Currently it works only in a GNAT environment since it get the dependency graph by reading the ALI files generated by GNAT. I guess that it would be possible to make it portable by using ASIS… maybe in a future release.
If you want to see the DePlo in action then you might enjoy these screenshots, or you can just go straight to the Installation page and instantly get busy with plotting some dependency graphs. Enjoy!
Michael Rohan posted an update to the ZanyBlue library the other day, bringing it up to version 1.1.0:
This is an Ada library currently targeting localization support for Ada (along the lines of Java properties) with supporting message formatting and built-in localization for about 20 locales. The properties files are compiled into Ada sources built with your application and use to access application messages at run-time. The run-time locale is used to select localized messages, if they are available.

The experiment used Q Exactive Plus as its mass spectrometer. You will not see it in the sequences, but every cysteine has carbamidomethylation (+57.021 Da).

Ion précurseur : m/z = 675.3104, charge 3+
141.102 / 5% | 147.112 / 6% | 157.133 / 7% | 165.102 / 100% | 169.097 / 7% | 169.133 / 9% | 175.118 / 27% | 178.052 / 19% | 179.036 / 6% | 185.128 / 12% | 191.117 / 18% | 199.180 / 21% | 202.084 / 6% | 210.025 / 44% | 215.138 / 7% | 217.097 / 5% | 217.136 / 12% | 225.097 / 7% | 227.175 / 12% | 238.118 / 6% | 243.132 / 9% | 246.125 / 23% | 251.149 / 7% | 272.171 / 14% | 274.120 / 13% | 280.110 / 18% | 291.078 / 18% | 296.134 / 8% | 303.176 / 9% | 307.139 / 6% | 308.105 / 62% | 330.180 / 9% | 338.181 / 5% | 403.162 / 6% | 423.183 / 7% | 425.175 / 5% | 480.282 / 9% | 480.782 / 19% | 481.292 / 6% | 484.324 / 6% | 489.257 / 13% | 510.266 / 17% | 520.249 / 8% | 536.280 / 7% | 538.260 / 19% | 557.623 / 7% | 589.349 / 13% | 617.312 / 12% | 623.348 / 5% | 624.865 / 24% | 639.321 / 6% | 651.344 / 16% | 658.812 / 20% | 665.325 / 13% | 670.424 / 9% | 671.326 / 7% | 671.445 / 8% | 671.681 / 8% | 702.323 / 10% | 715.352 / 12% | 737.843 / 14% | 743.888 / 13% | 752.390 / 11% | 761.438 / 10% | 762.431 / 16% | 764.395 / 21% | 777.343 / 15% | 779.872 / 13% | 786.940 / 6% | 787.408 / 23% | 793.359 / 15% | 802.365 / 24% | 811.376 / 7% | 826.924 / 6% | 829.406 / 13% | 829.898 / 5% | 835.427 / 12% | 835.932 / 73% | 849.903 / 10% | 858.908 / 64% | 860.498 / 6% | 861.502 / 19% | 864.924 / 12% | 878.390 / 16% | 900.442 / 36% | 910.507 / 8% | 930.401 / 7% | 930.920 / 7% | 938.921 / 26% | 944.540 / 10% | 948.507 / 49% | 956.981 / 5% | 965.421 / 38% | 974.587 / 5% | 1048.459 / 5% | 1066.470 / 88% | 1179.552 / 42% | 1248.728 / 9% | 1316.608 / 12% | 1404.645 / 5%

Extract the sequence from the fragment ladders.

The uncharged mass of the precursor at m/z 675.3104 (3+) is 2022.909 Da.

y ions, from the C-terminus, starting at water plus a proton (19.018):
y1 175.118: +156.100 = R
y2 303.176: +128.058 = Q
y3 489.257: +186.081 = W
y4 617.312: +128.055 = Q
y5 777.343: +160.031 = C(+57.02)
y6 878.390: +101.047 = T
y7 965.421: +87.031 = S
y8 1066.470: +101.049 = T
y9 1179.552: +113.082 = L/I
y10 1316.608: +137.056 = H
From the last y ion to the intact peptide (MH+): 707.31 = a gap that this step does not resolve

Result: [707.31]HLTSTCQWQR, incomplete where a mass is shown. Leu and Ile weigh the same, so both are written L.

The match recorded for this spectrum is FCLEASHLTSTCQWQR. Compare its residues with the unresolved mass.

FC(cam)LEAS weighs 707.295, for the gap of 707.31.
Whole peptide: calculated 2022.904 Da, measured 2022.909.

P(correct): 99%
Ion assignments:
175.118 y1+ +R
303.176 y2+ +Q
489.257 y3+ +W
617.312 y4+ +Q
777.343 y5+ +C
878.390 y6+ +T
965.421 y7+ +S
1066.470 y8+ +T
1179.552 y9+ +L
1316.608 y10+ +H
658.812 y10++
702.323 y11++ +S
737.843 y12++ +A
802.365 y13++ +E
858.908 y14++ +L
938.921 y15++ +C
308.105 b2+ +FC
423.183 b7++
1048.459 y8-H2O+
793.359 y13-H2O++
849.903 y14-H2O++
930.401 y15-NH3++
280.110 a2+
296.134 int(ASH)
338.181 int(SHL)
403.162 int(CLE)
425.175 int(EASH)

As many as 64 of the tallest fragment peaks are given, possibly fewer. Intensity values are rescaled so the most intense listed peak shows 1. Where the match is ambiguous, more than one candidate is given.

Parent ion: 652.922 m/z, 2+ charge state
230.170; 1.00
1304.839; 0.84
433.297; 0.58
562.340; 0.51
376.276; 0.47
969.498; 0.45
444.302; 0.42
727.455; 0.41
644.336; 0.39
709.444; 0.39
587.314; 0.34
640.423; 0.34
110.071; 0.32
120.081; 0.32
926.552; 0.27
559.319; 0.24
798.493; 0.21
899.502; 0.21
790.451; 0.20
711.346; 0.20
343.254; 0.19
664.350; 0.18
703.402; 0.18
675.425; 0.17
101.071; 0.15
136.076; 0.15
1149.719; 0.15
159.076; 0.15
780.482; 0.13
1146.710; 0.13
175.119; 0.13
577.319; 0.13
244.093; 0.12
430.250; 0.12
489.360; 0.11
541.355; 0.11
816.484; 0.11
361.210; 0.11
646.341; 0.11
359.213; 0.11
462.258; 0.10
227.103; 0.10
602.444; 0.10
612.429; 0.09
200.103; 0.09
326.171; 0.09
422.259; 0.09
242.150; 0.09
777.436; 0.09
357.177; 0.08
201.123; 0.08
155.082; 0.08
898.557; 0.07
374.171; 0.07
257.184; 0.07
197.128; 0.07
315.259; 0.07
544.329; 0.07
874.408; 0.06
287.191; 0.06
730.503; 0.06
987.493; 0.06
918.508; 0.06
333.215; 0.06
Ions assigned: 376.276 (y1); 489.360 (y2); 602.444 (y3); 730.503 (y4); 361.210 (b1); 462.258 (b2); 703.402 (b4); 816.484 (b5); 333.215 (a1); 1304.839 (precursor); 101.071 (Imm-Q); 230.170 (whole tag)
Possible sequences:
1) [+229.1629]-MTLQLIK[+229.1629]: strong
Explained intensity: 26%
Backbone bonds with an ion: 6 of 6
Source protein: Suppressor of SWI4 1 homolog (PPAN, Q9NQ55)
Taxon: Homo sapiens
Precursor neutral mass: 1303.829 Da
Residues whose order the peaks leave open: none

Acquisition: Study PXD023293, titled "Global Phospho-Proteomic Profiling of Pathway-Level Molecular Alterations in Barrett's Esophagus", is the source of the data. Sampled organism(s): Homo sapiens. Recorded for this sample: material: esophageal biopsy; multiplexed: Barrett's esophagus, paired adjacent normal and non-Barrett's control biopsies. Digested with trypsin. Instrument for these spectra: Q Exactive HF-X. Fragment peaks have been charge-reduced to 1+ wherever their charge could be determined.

Changes in this release include:
- Updates for building with GNAT 2012 (major driver for this release).
- Added a patch to ZanyBlue-ize GNAT GPS 5.1.1 (released with GNAT 2012). The resultant executable is identical to the standard gps but with support for pseudo translation (no real attempt is made to supply localized properties files for gps!).
You can read the full release announcement here, or just jump straight to the download.
I’ve been waiting anxiously for the 2012 edition of the GNAT GPL compiler and the accompanying GNAT Programming Studio update, and now the wait is finally over:
Get the GNAT GPL 2012 package
Coinciding with the GNAT GPL 2012 release, we also get a bunch of updates to all the other great libre.adacore.com tools, such as:
And a whole slew more. I’ve personally installed GNAT GPL 2012, the new GPS, AWS 2012, GNATColl 2012, Florist 2012 and XML/Ada 2012 on my Slackware64 boxes, and everything went without a hitch. It just worked. Next up: Getting familiar with some of new Ada 2012 features. Should be fun.